States Opposed To Insurance Mandate Prepare Lawsuits

Under the health overhaul plan that looks all but set to become federal law soon, just about everyone will have to have insurance coverage, or pay a penalty.

Most Americans would need to line up insurance, starting in 2014, or get slapped with a fine. The pain would be small at first — $95, or up to 1 percent of income, whichever is greater, for an individual. By 2016, the fine would increase to $695, or 2.5 percent of income.

Putting everyone, including young people and the healthy, into the insurance pool is one way to reduce the cost of coverage.

But, some opponents of overhaul are crying foul, saying a federal insurance mandate is unconstitutional. Florida Attorney General Bill McCollum, who's running for governor, and a bunch of other attorneys general say they'll sue to stop the law.

At a news conference, McCollum blasted the penalty as "a tax on being alive," according to the Sun-Sentinel in Florida.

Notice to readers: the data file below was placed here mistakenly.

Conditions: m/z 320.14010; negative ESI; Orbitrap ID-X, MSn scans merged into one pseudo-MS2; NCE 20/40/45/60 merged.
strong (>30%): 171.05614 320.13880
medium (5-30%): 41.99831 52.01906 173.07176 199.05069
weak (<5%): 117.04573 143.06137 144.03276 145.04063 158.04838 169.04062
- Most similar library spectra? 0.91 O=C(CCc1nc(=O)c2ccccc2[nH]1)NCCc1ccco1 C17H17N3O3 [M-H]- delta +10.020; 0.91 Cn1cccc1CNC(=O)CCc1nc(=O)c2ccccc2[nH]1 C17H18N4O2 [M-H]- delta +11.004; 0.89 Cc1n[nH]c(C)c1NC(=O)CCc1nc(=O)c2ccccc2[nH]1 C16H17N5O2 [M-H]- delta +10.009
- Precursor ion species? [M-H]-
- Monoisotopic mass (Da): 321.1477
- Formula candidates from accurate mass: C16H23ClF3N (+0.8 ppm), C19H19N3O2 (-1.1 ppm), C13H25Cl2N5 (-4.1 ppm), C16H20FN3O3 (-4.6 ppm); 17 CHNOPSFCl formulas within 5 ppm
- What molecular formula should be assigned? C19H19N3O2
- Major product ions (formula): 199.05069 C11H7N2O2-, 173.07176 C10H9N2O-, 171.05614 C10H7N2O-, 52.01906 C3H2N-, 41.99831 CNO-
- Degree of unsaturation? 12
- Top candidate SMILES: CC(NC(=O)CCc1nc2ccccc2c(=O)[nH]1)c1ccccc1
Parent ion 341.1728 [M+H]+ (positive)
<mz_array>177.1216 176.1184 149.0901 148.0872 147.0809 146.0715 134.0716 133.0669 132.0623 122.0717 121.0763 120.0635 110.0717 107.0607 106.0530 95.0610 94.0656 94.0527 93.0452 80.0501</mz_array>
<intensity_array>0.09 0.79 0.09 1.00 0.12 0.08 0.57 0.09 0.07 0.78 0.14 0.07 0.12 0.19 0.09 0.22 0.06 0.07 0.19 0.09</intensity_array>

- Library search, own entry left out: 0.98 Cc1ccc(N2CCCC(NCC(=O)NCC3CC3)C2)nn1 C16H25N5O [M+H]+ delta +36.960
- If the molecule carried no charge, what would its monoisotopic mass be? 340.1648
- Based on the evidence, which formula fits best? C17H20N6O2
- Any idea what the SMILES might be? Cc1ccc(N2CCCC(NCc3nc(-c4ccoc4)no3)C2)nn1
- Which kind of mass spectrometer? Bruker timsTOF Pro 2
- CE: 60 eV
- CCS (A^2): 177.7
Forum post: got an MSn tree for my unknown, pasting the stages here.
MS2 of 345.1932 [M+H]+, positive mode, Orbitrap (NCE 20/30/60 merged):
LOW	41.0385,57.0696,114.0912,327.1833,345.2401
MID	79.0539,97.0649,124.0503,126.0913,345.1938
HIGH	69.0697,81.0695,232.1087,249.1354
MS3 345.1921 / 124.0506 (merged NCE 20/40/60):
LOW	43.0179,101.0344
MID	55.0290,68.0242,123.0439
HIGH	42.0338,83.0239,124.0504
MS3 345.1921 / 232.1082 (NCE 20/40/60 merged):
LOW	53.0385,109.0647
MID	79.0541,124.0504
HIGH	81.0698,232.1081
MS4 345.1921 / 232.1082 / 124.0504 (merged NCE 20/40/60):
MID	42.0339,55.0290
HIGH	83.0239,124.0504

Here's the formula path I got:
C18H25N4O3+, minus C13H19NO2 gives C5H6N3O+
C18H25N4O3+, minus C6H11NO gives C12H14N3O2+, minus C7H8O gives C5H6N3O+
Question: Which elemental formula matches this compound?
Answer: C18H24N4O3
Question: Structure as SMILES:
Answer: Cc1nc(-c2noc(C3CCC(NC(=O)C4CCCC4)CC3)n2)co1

The legal battle has been brewing for a while, and NPR's David Welna took a look at the dispute in January. Wake Forest University heath law expert Mark Hall told Welna then that nearly every legal scholar he knows thinks Congress is well within its constitutional powers to impose a health insurance mandate.

Virginia Attorney General Ken Cuccinelli says he'll sue as soon as a federal bill is signed into law. Virginia presents an interesting wrinkle. The state just enacted a law that prohibits citizens from being required to buy insurance. "The health care reform bill, with its insurance mandate, creates a conflict of laws between the federal government and Virginia," Cuccinelli said in a statement. "Normally, such conflicts are decided in favor of the federal government, but because we believe the federal law is unconstitutional, Virginia's law should prevail."

For still more on the legal argument against an individual insurance mandate, see this piece from the conservative Heritage Foundation via the Wall Street Journal.

Update: NPR's Nina Totenberg explores the legal arguments for and against federal preemption on Tuesday's Morning Edition.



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